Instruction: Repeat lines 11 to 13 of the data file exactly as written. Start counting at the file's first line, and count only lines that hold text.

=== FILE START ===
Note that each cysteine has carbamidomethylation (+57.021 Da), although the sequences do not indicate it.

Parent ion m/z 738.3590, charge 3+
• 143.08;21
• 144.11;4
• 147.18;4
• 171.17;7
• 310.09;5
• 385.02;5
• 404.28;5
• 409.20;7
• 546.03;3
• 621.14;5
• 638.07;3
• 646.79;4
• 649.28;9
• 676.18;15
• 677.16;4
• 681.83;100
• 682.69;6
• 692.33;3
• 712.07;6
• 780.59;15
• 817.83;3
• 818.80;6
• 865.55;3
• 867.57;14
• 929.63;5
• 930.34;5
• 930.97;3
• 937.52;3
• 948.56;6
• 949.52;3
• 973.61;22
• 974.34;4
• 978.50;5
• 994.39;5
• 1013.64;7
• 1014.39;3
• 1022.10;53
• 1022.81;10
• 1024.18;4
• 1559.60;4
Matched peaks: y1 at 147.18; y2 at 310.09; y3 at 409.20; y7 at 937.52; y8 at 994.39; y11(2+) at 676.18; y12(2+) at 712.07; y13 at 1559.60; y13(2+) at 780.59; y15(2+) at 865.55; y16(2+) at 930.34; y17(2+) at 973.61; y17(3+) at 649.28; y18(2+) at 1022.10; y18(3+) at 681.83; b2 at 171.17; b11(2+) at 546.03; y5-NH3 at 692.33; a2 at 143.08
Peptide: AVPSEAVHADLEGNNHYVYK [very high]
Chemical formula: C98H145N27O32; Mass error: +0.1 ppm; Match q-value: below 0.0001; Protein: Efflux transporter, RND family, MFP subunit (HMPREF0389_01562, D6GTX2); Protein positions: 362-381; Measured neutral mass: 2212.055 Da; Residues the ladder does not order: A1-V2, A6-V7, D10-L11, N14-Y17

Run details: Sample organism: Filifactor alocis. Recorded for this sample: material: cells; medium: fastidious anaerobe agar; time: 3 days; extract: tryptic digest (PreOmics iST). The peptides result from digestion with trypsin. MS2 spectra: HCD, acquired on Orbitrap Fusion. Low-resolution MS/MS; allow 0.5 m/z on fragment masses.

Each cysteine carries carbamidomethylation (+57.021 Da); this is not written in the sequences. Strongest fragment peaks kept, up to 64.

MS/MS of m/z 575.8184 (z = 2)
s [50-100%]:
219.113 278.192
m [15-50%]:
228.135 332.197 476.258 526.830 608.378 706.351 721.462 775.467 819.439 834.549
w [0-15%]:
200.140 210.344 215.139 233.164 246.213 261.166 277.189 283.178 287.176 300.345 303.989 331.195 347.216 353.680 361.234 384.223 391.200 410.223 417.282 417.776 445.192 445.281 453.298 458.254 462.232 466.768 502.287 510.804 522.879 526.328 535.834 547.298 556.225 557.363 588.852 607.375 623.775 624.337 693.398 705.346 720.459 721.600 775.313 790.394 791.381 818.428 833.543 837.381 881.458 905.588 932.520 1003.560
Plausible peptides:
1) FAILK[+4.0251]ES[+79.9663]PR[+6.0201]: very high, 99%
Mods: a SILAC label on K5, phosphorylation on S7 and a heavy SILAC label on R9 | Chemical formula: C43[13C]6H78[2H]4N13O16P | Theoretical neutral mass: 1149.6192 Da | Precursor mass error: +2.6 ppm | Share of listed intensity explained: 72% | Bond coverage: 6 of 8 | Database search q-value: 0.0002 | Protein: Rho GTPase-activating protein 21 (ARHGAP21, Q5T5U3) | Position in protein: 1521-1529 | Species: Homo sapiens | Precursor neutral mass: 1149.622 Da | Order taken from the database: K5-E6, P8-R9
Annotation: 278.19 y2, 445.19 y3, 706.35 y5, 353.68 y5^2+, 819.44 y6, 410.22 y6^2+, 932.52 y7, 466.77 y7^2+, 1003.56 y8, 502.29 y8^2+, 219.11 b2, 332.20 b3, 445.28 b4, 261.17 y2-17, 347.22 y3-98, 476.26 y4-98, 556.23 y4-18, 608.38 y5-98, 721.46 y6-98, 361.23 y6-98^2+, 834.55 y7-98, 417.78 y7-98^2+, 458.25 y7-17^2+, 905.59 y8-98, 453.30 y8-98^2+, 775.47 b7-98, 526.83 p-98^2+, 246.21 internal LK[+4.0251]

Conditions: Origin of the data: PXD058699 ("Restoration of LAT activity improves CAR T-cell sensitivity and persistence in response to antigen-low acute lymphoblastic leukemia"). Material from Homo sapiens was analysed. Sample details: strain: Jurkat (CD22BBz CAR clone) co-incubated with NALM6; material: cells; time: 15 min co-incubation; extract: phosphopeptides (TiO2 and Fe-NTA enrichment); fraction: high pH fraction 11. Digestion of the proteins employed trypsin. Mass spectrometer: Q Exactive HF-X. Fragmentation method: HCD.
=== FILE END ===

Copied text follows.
• 546.03;3
• 621.14;5
• 638.07;3